Roses in containers

One of the easiest way to add instant interest to a garden however small, is to plant a container. Roses can be grown in large pots and if you are renting, or moving home, it’s a great way of having a mobile garden. Michael Marriott from David Austin Roses shares his top tips.

rose in pot
Rose 'Lady Emma Hamilton'. Image: David Austin Roses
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Except for the real monsters just about any rose can be grown in a container and it’s a wonderful way of introducing them into an area where no soil is available. Everyone is used to seeing the tiny little miniatures in supermarkets and florists that, without too much attention, will last several weeks or even months. But with a bit of extra care and attention roses will easily last for years and you can grow the more exciting shrub roses or climbers that will create a real impact.

Scented and beautiful

rose in pot
Rose ‘Princess Alexandra of Kent’. Image: David Austin Roses

One of the best groups to grow in containers are the English Roses that have beautiful often very double flowers, wonderful fragrances and attractive bushy growth that will produce a mass of blooms from early summer through to the late autumn. Some of my favourites are:

  • Olivia Rose Austin – pink and fragrant flowers
  • The Poet’s Wife – yellow and very fragrant flowers
  • Princess Alexandra of Kent rich pink and very fragrant flowers
  • Darcey Bussell – red and fragrant flowers
  • Munstead Wood – dark crimson and very fragrant flowers
  • Lady Emma Hamilton – apricot/orange and very fragrant flowers
  • Charlotte – yellow and very fragrant flowers

Ground cover roses

The ground cover roses are also well worth considering, with their lax stems they will hang down in a most graceful manner hiding the pot completely. The following are a great choice:

  • Centre Stage – pink and fragrant flowers
  • Grouse 2000 – pale pink and fragrant flowers
  • Scented Carpet – lilac pink and fragrant flowers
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Rose ‘Queen Mother’. Image: David Austin Roses

Patio and dwarf roses

The patio roses and dwarf polyanthas would be suitable for smaller spaces, they are usually less than half a metre tall and so can be grown in a relatively small pot. Good patio roses include:

  • Bianco – white flowers
  • Bright Smile – yellow flowers
  • Peter Pan – red flowers
  • Queen Mother – soft pink flowers
  • Sweet Dream – apricot flowers

Climbing roses

If you have a wall, fence or trellis to cover and there is only concrete or tarmac at the base then a climbing rose in a large container can cover it beautifully. It is best to chose varieties that aren’t too vigorous otherwise keeping them under control will be a challenge. The climbing English Roses are ideal as they generally reach a height of 2-3m and produce many stems from the base so there is plenty to work with in terms of fanning them out to get the maximum number of flowers.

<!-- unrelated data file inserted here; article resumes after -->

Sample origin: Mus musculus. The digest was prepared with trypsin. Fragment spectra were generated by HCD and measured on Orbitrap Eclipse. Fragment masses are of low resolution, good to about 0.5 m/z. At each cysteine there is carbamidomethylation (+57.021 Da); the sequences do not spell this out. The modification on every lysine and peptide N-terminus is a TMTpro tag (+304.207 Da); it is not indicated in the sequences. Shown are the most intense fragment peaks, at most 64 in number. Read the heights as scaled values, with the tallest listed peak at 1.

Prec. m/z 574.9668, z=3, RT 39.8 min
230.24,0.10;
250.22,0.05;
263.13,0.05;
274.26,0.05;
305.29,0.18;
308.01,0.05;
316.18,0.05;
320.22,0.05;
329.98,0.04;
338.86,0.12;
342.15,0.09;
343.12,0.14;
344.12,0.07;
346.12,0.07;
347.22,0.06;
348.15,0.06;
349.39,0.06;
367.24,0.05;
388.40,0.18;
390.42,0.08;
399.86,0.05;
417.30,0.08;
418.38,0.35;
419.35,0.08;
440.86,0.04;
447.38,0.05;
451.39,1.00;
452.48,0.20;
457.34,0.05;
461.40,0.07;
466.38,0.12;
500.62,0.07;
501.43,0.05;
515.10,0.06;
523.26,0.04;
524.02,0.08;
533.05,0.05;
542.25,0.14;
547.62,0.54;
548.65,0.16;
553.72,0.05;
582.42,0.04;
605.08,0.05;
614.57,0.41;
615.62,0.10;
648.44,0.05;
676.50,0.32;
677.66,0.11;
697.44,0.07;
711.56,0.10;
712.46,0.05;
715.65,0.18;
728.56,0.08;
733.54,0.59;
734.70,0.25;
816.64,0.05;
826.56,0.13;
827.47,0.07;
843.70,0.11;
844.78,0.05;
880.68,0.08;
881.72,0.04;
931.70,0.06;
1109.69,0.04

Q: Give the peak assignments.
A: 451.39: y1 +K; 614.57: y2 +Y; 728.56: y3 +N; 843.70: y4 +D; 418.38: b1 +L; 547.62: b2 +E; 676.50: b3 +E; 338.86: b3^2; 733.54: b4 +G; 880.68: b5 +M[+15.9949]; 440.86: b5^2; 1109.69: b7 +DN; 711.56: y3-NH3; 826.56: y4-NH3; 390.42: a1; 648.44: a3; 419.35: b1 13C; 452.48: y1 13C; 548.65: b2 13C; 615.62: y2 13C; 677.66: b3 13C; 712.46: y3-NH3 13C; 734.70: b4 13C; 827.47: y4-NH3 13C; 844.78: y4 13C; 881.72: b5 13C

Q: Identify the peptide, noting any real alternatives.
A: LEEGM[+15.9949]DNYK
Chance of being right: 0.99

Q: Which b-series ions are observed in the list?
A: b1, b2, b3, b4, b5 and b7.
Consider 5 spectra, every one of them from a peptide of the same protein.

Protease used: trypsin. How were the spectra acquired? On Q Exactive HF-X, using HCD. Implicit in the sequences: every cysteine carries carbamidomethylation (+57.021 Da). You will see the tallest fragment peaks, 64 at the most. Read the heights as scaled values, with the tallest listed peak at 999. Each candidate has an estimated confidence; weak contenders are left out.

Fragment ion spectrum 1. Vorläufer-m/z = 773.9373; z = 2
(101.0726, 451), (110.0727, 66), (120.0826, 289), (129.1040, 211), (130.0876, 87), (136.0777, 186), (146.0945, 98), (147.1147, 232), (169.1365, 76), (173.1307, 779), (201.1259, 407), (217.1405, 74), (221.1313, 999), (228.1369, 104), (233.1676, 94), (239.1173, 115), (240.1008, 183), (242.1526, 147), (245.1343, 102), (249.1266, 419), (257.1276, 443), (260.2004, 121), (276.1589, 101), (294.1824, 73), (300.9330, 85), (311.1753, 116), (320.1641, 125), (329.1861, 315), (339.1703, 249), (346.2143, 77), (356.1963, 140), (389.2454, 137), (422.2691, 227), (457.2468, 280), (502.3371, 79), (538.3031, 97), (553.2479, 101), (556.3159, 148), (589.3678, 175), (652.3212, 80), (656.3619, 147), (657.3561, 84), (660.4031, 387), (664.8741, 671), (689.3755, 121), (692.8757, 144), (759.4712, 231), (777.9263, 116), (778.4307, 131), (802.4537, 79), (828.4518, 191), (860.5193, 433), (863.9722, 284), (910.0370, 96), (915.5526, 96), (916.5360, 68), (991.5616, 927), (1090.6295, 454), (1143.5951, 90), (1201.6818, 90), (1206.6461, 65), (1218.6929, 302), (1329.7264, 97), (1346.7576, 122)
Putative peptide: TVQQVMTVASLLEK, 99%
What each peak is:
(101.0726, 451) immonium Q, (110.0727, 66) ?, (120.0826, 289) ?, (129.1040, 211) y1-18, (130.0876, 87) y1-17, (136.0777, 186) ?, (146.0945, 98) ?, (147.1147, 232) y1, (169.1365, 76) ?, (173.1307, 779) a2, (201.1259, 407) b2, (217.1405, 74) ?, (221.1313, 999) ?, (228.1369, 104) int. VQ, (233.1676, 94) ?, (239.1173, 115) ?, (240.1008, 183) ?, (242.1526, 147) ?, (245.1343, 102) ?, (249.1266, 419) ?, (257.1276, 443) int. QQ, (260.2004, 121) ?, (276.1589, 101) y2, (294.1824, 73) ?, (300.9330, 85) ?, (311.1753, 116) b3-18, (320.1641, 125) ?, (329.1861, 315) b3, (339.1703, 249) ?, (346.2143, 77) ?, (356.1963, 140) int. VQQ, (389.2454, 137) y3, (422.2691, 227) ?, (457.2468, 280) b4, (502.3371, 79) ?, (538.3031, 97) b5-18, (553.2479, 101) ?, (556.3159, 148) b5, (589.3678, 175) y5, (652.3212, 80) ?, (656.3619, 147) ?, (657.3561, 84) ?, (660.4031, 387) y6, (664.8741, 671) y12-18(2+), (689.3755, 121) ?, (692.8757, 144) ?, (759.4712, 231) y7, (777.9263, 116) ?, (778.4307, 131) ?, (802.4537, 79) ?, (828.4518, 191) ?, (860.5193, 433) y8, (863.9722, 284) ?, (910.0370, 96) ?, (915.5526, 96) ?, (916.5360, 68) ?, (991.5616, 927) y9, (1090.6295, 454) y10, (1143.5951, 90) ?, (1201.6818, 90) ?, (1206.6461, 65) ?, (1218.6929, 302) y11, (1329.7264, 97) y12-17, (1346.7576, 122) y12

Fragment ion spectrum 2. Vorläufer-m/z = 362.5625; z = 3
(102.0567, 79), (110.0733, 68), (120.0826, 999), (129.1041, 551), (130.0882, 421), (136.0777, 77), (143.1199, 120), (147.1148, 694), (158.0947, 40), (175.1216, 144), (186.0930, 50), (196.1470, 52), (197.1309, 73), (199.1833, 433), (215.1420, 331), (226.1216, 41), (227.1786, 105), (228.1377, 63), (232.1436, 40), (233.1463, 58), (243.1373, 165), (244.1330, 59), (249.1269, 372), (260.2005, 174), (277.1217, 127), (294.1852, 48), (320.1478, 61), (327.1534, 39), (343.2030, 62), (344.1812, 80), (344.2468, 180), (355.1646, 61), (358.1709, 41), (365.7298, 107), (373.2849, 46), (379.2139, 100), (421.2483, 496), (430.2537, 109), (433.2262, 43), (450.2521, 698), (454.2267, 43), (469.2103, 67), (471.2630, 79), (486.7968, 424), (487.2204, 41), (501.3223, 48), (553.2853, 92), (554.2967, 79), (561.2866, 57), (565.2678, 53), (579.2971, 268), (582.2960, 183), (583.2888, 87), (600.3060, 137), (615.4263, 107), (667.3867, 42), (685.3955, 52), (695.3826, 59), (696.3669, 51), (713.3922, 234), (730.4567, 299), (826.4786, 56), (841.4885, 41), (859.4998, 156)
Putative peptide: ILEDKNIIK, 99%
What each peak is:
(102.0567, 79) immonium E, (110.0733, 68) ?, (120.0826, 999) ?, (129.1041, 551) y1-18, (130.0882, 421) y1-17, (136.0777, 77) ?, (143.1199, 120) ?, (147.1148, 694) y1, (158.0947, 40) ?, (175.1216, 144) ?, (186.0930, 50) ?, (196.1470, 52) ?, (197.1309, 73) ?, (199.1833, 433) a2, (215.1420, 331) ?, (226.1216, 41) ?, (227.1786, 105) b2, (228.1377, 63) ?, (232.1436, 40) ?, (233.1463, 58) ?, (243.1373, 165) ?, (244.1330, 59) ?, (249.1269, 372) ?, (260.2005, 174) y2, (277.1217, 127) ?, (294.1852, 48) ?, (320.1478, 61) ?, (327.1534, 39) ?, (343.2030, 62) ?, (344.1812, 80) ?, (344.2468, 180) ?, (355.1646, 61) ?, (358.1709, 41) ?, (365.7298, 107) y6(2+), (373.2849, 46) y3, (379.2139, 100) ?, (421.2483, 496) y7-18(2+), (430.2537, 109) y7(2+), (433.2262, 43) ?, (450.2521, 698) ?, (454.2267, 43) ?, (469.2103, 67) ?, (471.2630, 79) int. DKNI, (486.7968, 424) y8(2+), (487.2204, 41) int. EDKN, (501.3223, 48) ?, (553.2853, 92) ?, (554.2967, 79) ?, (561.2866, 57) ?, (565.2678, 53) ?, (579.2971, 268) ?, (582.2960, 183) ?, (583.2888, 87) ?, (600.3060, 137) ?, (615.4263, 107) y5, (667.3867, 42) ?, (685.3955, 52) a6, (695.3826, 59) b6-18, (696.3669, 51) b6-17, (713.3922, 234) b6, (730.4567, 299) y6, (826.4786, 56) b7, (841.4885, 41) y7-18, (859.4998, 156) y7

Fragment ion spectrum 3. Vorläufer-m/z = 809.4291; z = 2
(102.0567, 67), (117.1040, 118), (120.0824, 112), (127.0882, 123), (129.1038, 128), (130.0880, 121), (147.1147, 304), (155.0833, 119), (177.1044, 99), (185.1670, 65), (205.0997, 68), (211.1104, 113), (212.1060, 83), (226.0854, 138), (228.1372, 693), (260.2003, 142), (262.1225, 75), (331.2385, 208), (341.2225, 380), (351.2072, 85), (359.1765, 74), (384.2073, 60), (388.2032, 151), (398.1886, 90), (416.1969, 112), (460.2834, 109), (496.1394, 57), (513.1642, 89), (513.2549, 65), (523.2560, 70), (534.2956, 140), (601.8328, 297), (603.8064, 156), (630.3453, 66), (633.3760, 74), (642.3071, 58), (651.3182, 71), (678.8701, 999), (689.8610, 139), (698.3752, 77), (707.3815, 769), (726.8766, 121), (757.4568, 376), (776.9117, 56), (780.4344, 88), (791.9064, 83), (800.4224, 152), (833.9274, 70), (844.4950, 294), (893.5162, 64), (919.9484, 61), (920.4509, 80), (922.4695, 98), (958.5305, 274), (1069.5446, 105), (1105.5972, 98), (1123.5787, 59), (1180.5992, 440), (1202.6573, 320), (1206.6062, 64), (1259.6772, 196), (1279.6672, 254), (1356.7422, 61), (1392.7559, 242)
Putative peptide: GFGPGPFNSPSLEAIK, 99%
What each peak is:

My favourite climbing English Roses for pots are:

  • Lady of the Lake – soft pink and fragrant flowers
  • Strawberry Hill – pink and very fragrant flowers
  • Crown Princess Margareta – apricot and very fragrant flowers
  • Teasing Georgia – rich yellow and fragrant flowers
  • The Generous Gardener – soft pink and very fragrant flowers
  • The Pilgrim – yellow and fragrant flowers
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Rose ‘The Lady of the Lake’ (Ausherbert). Image: David Austin Roses

Practical considerations

The two most important things to remember when growing roses in containers is the size of the pot and plentiful watering and feeding.

A good sized pot is essential for the English Roses that usually grow to 1-1.5m tall. I recommend at least 25-litres in volume or perhaps a half-barrel, while for a climber it should be bigger.

Smaller roses can easily be grown in 10 or 15-litre pots but it is important to remember the smaller the amount of compost available the quicker it will dry out and the sooner the nutrients will run out.

During the summer months smaller containers may well need watering every day in dry weather, with a watering can full, if not more.

It is important to remember that most multipurpose compost you buy from a garden centre only has enough nutrients for about 6 weeks, after that there is basically nothing left and the plant will quickly starve. Feed with a controlled release fertiliser (like Osmocote), it’s much easier and very effective and once applied in spring will supply nutrients for the whole season long.

Plant with a 50:50 mix of loam based compost and loam free compost if possible, which will provide a good growing medium that is heavy enough to stop the pot blowing over but light enough that it can be moved about without too much difficulty. The loam will serve as a long-term reservoir of nutrients and better water holding capacity.

Position your planter somewhere that you will enjoy the plants, especially when in flower. All of the English Roses are fragrant many of them strongly so which is, of course, one of the main reasons to grow roses, so make sure you can enjoy the perfume too.

Michael Marriott

About Michael Marriott

Michael Marriott has gardening in his blood. He grew up surrounded by gardens and studied Agricultural Botany at University. Today he is technical manager and rosarian at David Austin Roses and the main source of knowledge on all matters relating to roses, having worked with them for over 30 years.
@DAustinRoses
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